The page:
July 18, 2007

New Anti-Gun Ad Campaign Dubbed ‘Tribute' to Officer

Police officers lined up to say goodbye to Officer Russel Timoshenko yesterday just hours after the young man's violent death was invoked during Mayor Bloomberg's announcement of a new phase in his campaign against illegal guns.

Timoshenko, 23, was shot in the face last week by a group of alleged car thieves, who are now facing charges of first-degree murder.

Commissioner Raymond Kelly, who attended the slain officer's wake yesterday, said a new advertising campaign dubbed "Guns = Prison," which publicizes the state's recently enacted harsher gun laws, would be "a fitting tribute to Police Officer Timoshenko and all of our fallen heroes." The campaign, paid for by the Citizens Crime Commission of New York City, will feature provocative images and phrases such as, "All illegal guns in NYC come with a 3-year guarantee."

"The list goes on and on through the annals of the NYPD," Mr. Kelly said after ticking off the names of several police officers who were fatally shot on the job. "Gunfire is the dominant reason why 713 New York City police officers have been killed in the line of duty."

Yesterday, police officers from around the city lined up outside of a funeral home in the Flatlands section of Brooklyn to pay their respects at a wake for Timoshenko — mirroring a similar line of blue that had stretched out the doors of the hospital room where he died on Saturday.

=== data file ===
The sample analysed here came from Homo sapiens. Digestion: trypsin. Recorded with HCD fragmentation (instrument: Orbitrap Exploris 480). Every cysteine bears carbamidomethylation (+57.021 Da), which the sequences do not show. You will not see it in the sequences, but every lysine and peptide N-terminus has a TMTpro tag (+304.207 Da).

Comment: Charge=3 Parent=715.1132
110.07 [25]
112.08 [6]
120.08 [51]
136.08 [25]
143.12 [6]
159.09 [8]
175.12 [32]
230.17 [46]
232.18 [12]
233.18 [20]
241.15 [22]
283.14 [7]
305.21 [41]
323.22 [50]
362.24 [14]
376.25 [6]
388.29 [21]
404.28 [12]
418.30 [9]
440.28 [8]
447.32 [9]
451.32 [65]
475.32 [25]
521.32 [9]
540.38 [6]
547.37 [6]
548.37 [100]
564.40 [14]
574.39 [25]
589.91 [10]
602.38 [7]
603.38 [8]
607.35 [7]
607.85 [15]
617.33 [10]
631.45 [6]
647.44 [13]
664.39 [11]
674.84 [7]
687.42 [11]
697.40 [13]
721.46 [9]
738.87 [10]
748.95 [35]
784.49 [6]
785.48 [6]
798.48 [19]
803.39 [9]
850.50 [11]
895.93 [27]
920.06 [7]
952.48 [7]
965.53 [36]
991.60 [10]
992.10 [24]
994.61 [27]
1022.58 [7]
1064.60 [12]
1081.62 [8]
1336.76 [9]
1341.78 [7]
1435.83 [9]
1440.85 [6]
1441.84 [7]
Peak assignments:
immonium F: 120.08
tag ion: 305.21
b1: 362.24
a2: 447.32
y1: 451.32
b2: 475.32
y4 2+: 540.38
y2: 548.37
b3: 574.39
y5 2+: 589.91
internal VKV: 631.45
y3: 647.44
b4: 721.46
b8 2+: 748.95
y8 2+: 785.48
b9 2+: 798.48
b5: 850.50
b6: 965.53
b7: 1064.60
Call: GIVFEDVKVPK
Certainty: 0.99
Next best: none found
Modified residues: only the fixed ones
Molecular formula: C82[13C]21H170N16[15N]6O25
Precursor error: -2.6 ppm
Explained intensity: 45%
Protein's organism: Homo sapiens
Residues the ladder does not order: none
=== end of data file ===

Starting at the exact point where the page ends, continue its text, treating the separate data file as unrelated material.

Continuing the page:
The solemn officers who waited for more than an hour to file past his coffin described Timoshenko as "a great guy" who joked around, who "never had any confrontations with anybody," and "who always did the right thing."

Timoshenko had made 15 arrests during his short tenure with the NYPD — just one and half years. Both he and his partner, Herman Yan, were shot when they pulled over a stolen BMW. Mr. Yan survived.

"There's an awful lot of respect in that room today," the president of the Patrolman's Benevolent Association, Patrick Lynch, said to reporters outside of the wake. Mr. Lynch, along with several of the officers who attended the wake yesterday, called for the death penalty for the trio of defendants accused in Timoshenko's murder, Dexter Bostic, 34, Robert Ellis, 34, and Lee Woods, 29.

New York State does not have the death penalty, and the mayor has discouraged federal prosecutors from attempting to take over the case.

After their arraignment yesterday on harsher charges following Timoshenko's death, the defendants are now waiting for a grand jury to decide whether they will be indicted.

The silence inside the funeral home yesterday was interrupted only by occasional sniffles as the officers paused to shake hands and hug Timoshenko's parents sitting a few feet from where he lay in his dress uniform, framed by flowers and clutching a rosary.

Timoshenko was an only child born in Belarus, and his parents and friends held on to hope that he might survive his gunshot wounds for nearly a week until doctors declared him brain dead on Saturday afternoon.